• Washington Bloomberg


The U.S. Commerce Department has recommended the White House take steps to protect the domestic production of uranium after finding the nation’s reliance on imports was a national security risk, according to three people briefed on the matter.

Among the trade remedies recommended is to require nuclear power plants to purchase a minimum of 5 percent of the radioactive fuel from U.S. mines, said the people who requested anonymity to discuss non-public deliberations. Two of the people said an option under consideration would see the quota escalate by 5 percentage points a year.

A decision to impose the quotas would be a boon to the two small mining companies that petitioned the Commerce Department to take action, Energy Fuels Inc. and Ur-Energy Inc. The move would increase costs for nuclear reactor operators that are already struggling in the face of competition from cheaper sources of power generated by natural gas and renewables.

The Commerce Department concluded that the imports did harm national security in April, delivering a confidential report on the matter to the White House, the people said.

The White House did not immediately respond to a request for comment. A spokeswoman for the Commerce Department declined comment on the contents of the uranium report and said it is at the White House.

The recommendations have yet to be presented to President Donald Trump and a meeting between him and advisers on the issue that had been scheduled for Thursday was said to be delayed, two people said.

The matter is far from final, but one person said it is certain that the White House appears poised to take action. Other options being considered include doing nothing or putting limits on uranium from specific countries, one of the people said.

Canadian Prime Minister Justin Trudeau, who met with Trump Thursday, is expected to make the case against import quotas on uranium, which his country produces.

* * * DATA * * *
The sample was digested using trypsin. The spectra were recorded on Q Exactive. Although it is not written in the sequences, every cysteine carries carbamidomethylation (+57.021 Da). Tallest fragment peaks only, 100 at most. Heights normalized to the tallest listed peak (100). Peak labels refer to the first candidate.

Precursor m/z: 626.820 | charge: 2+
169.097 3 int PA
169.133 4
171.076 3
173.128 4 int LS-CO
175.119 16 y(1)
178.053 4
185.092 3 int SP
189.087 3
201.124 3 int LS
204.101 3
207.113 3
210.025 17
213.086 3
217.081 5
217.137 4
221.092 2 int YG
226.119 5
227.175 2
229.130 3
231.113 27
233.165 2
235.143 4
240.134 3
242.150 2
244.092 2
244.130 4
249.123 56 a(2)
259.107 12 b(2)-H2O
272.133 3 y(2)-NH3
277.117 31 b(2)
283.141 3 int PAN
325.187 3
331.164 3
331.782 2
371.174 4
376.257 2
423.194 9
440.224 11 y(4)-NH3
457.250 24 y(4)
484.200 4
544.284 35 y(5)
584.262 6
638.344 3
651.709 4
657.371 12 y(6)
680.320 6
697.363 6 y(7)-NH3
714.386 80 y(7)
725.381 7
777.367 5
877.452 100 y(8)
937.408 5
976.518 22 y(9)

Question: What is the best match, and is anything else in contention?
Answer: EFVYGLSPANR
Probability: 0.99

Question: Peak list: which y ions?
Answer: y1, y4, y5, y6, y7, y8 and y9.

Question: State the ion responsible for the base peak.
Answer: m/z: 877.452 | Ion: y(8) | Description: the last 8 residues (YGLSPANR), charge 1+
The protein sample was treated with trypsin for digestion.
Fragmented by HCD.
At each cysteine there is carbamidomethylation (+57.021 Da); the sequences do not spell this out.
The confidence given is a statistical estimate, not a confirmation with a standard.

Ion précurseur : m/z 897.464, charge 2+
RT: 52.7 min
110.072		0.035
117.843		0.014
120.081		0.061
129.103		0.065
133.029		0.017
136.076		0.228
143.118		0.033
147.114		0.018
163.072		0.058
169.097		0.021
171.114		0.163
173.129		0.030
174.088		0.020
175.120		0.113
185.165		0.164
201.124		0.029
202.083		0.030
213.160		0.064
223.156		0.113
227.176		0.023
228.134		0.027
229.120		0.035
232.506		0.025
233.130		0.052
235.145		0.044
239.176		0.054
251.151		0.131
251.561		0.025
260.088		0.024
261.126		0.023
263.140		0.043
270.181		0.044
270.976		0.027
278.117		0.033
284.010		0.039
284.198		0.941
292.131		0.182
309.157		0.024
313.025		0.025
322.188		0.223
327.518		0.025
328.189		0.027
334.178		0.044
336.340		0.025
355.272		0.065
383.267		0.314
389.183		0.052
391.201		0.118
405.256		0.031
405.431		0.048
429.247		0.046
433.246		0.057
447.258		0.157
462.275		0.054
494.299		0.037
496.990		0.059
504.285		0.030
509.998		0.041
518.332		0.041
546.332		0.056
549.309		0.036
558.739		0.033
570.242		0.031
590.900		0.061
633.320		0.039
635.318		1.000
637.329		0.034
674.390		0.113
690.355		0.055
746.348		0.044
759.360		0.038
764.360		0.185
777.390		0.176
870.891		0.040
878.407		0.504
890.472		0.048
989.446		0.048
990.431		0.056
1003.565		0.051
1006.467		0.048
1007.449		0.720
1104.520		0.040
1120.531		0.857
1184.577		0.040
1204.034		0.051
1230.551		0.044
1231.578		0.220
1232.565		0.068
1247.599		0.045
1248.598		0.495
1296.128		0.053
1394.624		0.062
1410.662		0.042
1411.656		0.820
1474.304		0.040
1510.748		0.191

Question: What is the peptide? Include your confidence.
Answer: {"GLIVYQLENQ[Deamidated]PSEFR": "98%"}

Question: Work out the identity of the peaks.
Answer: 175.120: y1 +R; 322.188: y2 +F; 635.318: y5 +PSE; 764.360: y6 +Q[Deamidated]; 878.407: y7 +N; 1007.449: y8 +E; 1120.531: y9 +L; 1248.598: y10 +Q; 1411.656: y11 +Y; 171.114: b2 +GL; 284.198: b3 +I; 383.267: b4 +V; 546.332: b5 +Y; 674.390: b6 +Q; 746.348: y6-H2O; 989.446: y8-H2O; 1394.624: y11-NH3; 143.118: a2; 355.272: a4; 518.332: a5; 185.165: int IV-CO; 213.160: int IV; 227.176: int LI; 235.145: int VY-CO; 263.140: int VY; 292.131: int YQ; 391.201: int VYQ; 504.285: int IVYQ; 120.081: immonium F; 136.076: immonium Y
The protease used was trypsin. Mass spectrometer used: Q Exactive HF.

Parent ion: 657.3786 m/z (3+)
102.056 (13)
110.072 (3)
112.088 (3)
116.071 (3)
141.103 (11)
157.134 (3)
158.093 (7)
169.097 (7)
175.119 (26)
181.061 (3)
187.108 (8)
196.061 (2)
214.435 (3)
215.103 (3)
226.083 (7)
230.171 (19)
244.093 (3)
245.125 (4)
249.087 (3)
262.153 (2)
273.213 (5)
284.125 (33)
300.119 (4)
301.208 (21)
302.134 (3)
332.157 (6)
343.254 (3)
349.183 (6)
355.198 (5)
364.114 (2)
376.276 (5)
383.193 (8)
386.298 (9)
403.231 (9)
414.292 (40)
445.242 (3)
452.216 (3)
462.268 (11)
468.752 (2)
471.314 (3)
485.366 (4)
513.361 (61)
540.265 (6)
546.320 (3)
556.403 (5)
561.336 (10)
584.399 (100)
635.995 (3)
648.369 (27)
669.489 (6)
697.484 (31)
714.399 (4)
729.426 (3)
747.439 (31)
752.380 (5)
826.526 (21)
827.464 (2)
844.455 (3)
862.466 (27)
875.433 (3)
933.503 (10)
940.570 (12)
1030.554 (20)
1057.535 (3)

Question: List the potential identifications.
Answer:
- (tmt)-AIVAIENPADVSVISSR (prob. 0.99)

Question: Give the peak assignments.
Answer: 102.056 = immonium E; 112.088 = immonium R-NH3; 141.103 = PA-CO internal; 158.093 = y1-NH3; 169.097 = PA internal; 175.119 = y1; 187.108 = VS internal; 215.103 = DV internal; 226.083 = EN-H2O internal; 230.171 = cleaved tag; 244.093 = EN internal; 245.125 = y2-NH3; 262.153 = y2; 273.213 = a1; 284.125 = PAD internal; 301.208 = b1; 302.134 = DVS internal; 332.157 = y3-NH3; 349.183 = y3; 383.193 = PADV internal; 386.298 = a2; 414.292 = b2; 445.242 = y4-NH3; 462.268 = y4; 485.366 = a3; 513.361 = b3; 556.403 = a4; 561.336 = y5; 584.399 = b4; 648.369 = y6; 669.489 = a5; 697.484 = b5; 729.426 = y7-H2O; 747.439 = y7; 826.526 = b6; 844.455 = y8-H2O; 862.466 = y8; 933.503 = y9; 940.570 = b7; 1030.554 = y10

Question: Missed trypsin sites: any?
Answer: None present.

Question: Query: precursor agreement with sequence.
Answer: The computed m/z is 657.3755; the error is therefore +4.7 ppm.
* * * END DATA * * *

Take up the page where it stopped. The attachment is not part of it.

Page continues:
The Trump administration was asked by the two domestic uranium producers to impose a 25 percent domestic market quota on the grounds imports of uranium are a threat to national security. A finding that the imports of uranium are harming U.S. national security gives Trump wide latitude to impose a trade remedy of his choosing — or do nothing at all — using the same trade law the administration has successfully used to slap tariffs on steel and aluminum imports.

While the domestic uranium producers, both of which are based in Colorado, initially asked the administration for a 25 percent quota, a lower amount could be a compromise both the utilities and the producers could live with, analysts have said.

Currently, the nuclear power industry gets nearly all of its uranium from foreign sources such as Australia, Canada, Kazakhstan and Russia.

The U.S. uranium industry produced roughly 700,000 pounds in 2018, according to Chris Gadomski, a nuclear industry analyst at Bloomberg New Energy Finance. A 5 percent quota would translate to between 2 million and 2.5 million pounds, he said.

The two miners who petitioned for the case have already begun expanding their mines in anticipation of a favorable decision.

In a time of both misinformation and too much information, quality journalism is more crucial than ever.
By subscribing, you can help us get the story right.